New medical guidelines often mean more to worry about, not less, but sometimes the opposite is true. New guidelines released on December 20 by the American College of Cardiology Foundation, the American Heart Association, and the Heart Rhythm Society allow doctors and patients to be more lenient about heart rate control in atrial fibrillation patients.
According to a press release issued jointly by the three organizations, approximately 2 million Americans live with atrial fibrillation. The previous recommendations called for keeping patients’ heart rates below 80 beats per minute at rest and less than 110 beats per minute during a 6-minute walk. The updated guidelines are based on recent evidence showing that strict control doesn’t appear to benefit patients. Therefore, the new guidelines advise patients with persistent atrial fibrillation and stable functioning ventricles to achieve a resting heart rate of less than 110 beats per minute.
The good news about these guidelines: Less stress about absolute numbers.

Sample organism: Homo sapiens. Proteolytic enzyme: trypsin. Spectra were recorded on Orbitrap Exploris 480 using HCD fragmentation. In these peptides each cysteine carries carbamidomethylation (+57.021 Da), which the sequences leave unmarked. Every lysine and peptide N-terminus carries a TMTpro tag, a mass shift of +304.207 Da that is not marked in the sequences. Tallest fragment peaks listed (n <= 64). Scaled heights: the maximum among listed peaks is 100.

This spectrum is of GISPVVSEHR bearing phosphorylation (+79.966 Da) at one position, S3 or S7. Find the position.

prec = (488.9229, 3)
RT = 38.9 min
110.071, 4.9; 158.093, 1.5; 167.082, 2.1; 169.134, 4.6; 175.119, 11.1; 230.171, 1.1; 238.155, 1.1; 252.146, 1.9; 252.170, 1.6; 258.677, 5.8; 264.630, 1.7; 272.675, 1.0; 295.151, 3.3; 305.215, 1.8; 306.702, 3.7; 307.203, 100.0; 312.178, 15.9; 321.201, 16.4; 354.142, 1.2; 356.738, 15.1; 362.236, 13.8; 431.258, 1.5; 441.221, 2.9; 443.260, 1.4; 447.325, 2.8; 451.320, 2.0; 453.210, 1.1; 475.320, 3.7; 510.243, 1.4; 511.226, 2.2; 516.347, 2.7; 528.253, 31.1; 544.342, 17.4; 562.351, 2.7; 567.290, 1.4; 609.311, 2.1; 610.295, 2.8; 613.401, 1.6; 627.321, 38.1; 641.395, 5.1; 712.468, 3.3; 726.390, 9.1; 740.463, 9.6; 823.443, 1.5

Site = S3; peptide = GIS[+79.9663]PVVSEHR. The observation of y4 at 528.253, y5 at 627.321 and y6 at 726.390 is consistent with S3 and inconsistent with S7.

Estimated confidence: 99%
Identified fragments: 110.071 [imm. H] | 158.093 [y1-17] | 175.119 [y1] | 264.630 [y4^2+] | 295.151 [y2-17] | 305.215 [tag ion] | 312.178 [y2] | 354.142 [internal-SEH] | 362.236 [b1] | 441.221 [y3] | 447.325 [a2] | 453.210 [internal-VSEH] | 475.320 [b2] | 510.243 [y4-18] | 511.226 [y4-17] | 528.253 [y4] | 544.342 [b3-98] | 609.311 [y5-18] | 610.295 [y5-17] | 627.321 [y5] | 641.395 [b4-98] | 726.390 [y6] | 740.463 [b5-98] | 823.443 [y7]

Dr. Anne Curtis of the University of Buffalo, a member of the writing group for the update, said in an interview that the study on which the heart rate recommendation was based was too small to show a significant difference in clinical outcomes for patients who were randomized to strict heart rate control vs. more lenient control. “Nevertheless, strict targeting of treatment to achieve an arbitrary heart rate seems unnecessary,” the writing group said in the document.
Ideally, the news that they have a little less to be strict about will be a holiday gift for atrial fibrillation patients and their doctors.
–Heidi Splete (on twitter @hsplete)